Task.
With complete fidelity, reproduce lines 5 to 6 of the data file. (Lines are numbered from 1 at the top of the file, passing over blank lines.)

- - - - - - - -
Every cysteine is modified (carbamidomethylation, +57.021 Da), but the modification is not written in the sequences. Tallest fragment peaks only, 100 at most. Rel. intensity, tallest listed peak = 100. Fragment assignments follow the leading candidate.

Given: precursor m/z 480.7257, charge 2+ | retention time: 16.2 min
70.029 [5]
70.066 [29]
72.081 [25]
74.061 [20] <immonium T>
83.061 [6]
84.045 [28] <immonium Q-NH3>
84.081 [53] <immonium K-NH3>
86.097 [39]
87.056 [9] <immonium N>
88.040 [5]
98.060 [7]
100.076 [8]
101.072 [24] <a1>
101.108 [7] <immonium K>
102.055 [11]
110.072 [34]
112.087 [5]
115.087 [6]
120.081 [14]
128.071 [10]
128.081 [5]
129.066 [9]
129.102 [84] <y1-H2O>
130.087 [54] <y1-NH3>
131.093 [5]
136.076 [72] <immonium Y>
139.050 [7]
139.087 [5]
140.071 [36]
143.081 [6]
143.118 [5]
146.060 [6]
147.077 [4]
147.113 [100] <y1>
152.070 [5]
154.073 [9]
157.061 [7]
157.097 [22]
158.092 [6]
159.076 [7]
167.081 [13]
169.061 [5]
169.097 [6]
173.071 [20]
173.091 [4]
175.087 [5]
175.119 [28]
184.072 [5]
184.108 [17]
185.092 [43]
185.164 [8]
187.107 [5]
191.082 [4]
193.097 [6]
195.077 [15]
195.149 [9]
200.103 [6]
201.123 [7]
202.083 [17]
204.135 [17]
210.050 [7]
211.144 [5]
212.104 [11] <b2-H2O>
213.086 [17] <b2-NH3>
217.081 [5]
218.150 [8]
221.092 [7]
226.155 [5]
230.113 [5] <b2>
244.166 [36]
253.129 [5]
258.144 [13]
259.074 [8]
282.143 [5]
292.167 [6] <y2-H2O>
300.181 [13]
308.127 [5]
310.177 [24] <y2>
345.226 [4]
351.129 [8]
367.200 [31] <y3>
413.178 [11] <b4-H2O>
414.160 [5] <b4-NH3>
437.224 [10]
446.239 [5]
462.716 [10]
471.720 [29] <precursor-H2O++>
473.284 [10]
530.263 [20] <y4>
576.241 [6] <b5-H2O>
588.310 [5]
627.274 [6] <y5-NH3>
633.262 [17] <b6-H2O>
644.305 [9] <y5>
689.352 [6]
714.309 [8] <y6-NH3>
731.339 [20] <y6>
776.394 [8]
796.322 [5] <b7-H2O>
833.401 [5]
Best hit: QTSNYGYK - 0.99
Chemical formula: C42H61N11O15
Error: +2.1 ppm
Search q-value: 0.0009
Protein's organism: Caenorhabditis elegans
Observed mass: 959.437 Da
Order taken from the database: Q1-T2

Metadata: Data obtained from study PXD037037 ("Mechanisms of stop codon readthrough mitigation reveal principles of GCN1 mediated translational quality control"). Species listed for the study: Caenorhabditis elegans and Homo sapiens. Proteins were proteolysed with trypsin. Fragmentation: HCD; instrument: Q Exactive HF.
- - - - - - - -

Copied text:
72.081 [25]
74.061 [20] <immonium T>